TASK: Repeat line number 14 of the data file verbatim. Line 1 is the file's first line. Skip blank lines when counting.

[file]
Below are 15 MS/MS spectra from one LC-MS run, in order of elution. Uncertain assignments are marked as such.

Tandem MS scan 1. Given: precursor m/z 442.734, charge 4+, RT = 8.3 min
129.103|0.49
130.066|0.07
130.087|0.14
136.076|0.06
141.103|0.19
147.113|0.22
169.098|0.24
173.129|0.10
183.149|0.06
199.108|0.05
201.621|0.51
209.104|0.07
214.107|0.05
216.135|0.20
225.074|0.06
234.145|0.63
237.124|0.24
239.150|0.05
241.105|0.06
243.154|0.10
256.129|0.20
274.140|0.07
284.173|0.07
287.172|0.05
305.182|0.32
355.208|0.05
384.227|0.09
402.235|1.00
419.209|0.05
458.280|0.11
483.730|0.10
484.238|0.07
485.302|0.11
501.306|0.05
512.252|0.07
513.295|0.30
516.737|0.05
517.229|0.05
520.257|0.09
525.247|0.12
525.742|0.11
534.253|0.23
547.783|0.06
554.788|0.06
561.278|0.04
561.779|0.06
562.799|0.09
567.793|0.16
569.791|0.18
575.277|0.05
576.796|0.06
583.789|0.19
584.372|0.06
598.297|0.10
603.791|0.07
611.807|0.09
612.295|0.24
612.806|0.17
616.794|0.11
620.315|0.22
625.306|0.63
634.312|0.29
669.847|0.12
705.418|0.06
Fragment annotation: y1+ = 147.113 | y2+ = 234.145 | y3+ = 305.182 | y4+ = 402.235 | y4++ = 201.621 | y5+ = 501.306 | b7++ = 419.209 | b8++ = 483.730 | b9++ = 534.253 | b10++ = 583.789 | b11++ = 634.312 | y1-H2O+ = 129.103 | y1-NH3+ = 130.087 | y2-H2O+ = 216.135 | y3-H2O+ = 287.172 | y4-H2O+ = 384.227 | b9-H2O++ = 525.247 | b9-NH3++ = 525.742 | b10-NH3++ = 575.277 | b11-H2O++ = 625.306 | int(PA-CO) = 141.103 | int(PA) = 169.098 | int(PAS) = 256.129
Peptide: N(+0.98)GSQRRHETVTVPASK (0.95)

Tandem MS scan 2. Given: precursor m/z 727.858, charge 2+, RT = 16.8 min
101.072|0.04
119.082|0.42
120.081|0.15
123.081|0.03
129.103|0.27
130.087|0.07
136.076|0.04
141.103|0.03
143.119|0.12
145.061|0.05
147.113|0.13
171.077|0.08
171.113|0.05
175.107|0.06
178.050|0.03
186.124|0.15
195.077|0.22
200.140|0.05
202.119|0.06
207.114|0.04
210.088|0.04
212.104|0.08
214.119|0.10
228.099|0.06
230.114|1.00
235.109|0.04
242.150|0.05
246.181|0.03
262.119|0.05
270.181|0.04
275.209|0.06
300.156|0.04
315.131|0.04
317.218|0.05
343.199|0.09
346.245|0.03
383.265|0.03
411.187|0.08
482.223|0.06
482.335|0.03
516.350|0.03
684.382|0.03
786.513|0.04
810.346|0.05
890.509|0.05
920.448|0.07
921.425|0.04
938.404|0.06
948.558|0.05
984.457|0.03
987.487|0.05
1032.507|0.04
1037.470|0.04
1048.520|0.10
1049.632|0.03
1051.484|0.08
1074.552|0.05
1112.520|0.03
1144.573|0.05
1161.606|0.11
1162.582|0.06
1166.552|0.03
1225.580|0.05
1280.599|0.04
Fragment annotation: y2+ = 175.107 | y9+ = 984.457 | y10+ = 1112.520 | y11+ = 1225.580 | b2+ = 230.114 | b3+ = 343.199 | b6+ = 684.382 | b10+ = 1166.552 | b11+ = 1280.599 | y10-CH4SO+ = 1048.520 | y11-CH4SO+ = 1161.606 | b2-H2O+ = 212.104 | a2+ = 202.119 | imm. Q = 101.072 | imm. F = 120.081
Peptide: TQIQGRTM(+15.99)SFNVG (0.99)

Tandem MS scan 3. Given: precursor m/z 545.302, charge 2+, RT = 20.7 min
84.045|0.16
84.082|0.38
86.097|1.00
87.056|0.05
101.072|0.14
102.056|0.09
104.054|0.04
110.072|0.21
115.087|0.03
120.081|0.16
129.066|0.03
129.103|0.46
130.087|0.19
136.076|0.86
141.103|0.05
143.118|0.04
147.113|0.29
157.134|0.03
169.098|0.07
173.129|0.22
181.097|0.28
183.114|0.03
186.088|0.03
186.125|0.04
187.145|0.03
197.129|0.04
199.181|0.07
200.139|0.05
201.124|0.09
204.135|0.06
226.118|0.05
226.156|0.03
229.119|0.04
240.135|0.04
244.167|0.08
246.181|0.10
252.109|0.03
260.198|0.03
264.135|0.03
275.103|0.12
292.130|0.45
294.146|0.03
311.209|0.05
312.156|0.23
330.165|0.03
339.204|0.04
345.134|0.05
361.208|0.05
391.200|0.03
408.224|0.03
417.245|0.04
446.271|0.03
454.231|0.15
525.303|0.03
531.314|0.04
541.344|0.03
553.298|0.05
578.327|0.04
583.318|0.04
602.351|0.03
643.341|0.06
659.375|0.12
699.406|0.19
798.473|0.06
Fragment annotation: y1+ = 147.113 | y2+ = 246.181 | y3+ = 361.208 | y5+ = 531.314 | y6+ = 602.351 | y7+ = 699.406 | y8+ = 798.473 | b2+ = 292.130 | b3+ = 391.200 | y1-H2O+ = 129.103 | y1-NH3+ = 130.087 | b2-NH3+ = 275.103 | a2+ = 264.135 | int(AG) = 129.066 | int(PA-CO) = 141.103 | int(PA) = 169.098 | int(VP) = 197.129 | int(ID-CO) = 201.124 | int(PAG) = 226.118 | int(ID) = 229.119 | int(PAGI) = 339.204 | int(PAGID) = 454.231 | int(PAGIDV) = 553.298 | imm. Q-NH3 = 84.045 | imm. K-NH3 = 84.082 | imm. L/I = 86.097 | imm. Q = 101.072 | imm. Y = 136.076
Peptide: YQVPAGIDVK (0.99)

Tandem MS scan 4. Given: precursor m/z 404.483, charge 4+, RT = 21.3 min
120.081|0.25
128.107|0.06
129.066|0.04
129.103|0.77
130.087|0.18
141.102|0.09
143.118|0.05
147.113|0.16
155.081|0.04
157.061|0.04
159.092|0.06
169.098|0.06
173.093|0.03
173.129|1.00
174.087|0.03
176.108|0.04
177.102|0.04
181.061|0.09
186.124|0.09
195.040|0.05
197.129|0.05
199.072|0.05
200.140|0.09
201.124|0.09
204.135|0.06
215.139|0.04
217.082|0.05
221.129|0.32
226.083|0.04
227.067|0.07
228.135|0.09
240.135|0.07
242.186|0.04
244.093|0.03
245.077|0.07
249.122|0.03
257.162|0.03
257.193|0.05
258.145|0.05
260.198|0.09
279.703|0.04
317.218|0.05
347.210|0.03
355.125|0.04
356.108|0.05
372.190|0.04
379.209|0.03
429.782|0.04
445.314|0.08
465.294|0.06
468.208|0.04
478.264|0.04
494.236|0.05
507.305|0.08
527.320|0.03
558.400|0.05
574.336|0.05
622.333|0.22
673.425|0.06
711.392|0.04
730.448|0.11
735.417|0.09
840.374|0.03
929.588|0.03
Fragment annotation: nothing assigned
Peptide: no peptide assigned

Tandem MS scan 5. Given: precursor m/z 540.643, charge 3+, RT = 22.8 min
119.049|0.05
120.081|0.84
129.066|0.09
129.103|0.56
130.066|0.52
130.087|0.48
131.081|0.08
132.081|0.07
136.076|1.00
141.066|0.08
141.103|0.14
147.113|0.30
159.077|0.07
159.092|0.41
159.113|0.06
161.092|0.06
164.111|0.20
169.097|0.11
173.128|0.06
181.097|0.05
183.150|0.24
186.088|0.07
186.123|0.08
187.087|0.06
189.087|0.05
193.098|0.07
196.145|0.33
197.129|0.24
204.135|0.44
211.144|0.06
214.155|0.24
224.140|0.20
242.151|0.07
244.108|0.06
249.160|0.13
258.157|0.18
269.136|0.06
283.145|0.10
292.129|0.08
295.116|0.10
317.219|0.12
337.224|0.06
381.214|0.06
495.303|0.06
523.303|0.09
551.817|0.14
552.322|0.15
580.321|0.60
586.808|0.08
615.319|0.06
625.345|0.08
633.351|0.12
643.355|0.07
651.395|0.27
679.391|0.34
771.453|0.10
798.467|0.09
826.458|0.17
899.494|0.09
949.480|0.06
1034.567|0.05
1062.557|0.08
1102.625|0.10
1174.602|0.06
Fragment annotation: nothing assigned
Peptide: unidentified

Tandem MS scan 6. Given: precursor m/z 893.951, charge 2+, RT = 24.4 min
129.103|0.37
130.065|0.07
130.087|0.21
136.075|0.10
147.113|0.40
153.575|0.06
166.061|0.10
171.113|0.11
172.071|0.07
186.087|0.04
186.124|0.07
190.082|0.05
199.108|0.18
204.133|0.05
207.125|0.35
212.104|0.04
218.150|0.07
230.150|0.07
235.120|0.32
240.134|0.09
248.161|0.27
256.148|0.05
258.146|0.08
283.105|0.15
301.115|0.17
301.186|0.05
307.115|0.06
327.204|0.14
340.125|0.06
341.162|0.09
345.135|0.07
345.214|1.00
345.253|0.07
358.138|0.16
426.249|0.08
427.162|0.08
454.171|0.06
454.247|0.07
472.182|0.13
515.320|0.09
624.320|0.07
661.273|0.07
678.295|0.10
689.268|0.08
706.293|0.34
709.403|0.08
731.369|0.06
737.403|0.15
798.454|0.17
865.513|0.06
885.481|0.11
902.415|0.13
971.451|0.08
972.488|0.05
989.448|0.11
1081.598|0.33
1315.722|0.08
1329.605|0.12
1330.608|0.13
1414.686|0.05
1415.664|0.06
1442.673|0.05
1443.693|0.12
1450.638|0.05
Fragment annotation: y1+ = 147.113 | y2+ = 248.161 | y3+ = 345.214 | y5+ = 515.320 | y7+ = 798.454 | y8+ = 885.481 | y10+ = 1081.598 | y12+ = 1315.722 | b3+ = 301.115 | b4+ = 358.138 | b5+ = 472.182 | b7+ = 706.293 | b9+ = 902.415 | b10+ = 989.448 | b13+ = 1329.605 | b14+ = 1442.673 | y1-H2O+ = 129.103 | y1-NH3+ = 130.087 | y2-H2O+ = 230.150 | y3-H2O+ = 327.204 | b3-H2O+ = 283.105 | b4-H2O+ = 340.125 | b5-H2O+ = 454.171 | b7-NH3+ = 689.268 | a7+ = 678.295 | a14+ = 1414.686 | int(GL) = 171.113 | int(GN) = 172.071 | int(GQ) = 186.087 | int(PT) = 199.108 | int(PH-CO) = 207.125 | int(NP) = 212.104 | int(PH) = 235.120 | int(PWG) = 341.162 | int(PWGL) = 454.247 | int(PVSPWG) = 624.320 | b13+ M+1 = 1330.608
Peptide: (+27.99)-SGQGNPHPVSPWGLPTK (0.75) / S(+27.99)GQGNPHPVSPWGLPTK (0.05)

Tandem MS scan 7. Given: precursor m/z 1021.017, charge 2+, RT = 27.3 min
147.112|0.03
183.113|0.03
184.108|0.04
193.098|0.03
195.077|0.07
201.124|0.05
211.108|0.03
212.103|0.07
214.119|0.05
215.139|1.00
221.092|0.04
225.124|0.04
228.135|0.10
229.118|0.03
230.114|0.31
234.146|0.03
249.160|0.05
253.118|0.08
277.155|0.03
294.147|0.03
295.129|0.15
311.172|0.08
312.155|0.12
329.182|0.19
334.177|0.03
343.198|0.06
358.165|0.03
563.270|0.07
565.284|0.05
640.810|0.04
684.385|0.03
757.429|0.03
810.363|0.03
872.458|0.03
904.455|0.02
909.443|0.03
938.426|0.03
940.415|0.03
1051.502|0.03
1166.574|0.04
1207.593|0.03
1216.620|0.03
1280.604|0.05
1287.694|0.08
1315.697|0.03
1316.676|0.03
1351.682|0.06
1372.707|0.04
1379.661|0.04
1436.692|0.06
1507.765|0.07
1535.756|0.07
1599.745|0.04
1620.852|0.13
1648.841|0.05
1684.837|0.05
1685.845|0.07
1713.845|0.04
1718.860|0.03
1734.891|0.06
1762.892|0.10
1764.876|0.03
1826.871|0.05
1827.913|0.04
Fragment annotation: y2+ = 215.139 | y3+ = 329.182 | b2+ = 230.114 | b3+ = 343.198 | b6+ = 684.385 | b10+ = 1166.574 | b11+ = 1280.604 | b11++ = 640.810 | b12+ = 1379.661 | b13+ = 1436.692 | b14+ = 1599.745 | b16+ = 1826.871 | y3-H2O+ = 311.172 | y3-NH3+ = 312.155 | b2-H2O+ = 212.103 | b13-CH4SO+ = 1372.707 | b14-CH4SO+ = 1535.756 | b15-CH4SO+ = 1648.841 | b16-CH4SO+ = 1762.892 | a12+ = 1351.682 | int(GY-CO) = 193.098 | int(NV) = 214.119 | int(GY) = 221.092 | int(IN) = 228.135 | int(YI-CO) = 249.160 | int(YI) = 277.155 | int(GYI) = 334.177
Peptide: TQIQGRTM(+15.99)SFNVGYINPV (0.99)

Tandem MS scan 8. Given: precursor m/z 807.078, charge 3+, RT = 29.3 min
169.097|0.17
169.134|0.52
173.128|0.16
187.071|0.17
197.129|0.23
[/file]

209.104|0.07